I have to admit that I struggle with my privilege a lot. I’m so grateful for the life I have and all the opportunities it has afforded me but in the quiet recesses of my heart, I am often reminded that if my privilege is not used for good it will become a tool for oppression – merely by being comfortable in my silence.

When those around us suffer, it is easy to turn a blind eye – to rationalise problems, to sanitise our space, to find the comforts that make it easier to survive – whether it be hustling extra hard for some USD to get fuel or indulging in some wine time at your fave chill spot. Don’t get me wrong, these activities are not bad, heck I am describing my own life at this very moment.

BUT when we wilfully use these comforts to ignore the world around us then we are doing more harm than good. This week in Zimbabwe reminded me that without unity we leave our fellow countrymen exposed to treachery. I understand that some have businesses and jobs that made it difficult to shut down. I understand that these very businesses allow you to pay your employees. I get it. I really do. But the thing with an unjust system is, you can’t outrun it. You will feel the pinch eventually, through that 2% tax, through the rising cost of living, through the fuel queues, the costs of getting your employees to and from work etc. The list is endless.

So when the time comes to stand in solidarity whether it be through a shut down or mass protest, we must take a moment to consider it. Our ecosystem ties us one to another. The man who serves your tea is also the man who was hiding in the bushes in Mabvuku to avoid a thrashing from the army. He has to pay $14 to get to work ($5 to get into town & $2 to get to Avondale. Repeat the same to get home). The woman who looks after your baby, has her own children choking on fumes as soldiers throw teargas at random.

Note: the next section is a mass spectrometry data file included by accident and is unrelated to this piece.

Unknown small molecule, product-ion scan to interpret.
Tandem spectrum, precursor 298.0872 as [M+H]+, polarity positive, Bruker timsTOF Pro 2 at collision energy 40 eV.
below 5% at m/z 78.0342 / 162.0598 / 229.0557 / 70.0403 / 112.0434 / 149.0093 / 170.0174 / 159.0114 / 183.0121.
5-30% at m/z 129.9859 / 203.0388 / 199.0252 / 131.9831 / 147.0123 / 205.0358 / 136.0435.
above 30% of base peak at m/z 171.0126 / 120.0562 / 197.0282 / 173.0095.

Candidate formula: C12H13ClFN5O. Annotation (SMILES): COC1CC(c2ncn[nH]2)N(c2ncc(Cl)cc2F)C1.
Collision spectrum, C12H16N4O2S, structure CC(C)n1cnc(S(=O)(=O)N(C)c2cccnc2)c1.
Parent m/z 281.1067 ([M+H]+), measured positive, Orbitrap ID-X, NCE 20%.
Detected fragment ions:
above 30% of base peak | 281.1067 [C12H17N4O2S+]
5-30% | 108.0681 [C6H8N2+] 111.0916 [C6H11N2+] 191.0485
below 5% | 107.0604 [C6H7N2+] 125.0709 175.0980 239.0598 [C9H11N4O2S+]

We are one people, united by the bonds of nationhood. If we don’t take a moment to assess our privilege and hear our brothers and sisters, we will create an even deeper social divide, whose consequences will be with us for generations to come. Let’s ask ourselves what we can do for those who don’t always have our advantages. Whether it be helping the victims of violence, using our social networks for good, providing food for those in cells, allowing our employees to stay away – not because it is unsafe for them to travel but because it is the right thing to do, and just being kind and more aware that while things are hard for all of us, they are harder for most.